2007 JC2 H2 Economics Preliminary Examinations

National Junior College

Economics Department

Preliminary Examination 2013

Answer Booklet

Senior High 2

H2 Economics

(Syllabus 9732)

Examiners’ Report for 2013 H2 Economics Prelims

Case Study Question 1

(a) Compare the change in prices of HDB Resale Residential property and Commercial Shop Space from 2006 to 2011. [2]
Similarity: Property prices of both HDB Resale Residential property and Commercial Shop Space show a general increasing trend. [1]
Difference: HDB Resale Residential property prices increased at a faster rate as compared to Commercial Shop Space property prices. [1]
(b) Using economic analysis, account for the trend in Private Residential property prices over the period 2006 to 2011. [4]
Residential property prices show an increasing rate of increase.

  • This is due to the increase in Residential property which could be attributed to the following factors:
  • Increasing household income with a “buoyant economy”
  • Availability of housing loans with “low interest rates”
  • Lifestyle changes
  • Speculators fuelling increase in investment demand
  • State and explain clearly a reason for an increase in demand. [2]

 

  • Interpret that the phrase “it takes time for supply to catch up with demand because of the period required for construction” meant that supply of housing is likely to be price-inelastic (make reference to Extract 2). [1] Thus any increase in demand would like to a sharper increase in prices. [1]
(c) With the aid of diagrams, explain how the change in the prices of Residential property could cause changes in the prices of Commercial property. [4]
  • There is a positive correlation between the prices of Residential property and Commercial property.
  • They are substitutes in production (or in competitive supply) as URA land parcels are “earmarked for competing uses such as for commercial, hotel and private residential developments” (Extract 2). Land resource is a common factor of production that can be used for development of commercial or private properties. [1]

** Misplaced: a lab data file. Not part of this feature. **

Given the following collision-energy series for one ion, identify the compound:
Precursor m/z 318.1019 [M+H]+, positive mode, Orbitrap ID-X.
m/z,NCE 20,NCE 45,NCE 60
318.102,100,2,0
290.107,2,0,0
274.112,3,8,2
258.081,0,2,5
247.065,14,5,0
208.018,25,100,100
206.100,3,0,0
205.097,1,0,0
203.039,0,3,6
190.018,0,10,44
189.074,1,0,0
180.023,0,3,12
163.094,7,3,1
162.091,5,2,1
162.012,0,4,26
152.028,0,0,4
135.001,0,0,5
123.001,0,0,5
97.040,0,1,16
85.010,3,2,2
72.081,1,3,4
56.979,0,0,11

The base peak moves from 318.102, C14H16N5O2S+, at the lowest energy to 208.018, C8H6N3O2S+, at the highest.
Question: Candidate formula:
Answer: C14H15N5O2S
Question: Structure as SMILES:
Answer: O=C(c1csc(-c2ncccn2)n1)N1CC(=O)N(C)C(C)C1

• Illustrate diagrams showing both markets of Residential and Commercial property. [1]

Canvas 316

  • Explain briefly the diagrams. As demand for residential property increases, the price of residential property increases. The quantity supplied of residential property increases from Q0 to Q1 in Figure (a), in accordance with law of supply. [1]
  • Thus, at each possible price, there is less land available for construction of commercial property. Thus causes a fall in supply from S0 to S1 of commercial property, leading to an increase in its prices, as seen in the increase in price from P0 to P1 in Figure (b). [1]
(d) Explain a possible cost advantage HDB has over developers of private housing projects. [2]
  • Public housing projects are able to enjoy internal economies of scale given the larger scale of production as compared to private housing projects (e.g. condominium projects). [1]
  • Any reasonable explanation of economies of scale applied to the housing market will be awarded the mark. An example could be marketing economies as public housing projects are able to obtain bulk discounts when procuring construction materials. [1]
(e) With reference to the data, evaluate the measures to address the increasing property prices in Singapore. [8]
Introduction

  • A number of measures had been implemented to curb increasing property prices, which include both demand-side and supply-side measures.

Body Elaborate on at least 2 of the following measures with clear links to the impact on the housing market.

  • Additional Stamp Duty ïƒ curbs speculator demand as it deters potential investors ïƒ fall in DD of housing ïƒ downward pressure on property prices

Evaluation:

  • This may be effective as speculative demand may be significant in a buoyant housing market. This measure allows the government to curb housing demand without hurting the genuine home buyers.
  • This may deter FDI from S’pore which would result in negative impact on our macroeconomy. A fall in FDI would result in a fall in injections to AD, thus via the multiplier effect, result in a more than proportionate fall in nominal National Income, compromising on actual economic growth and cyclical unemployment. Fall in FDI may also compromise on potential economic growth.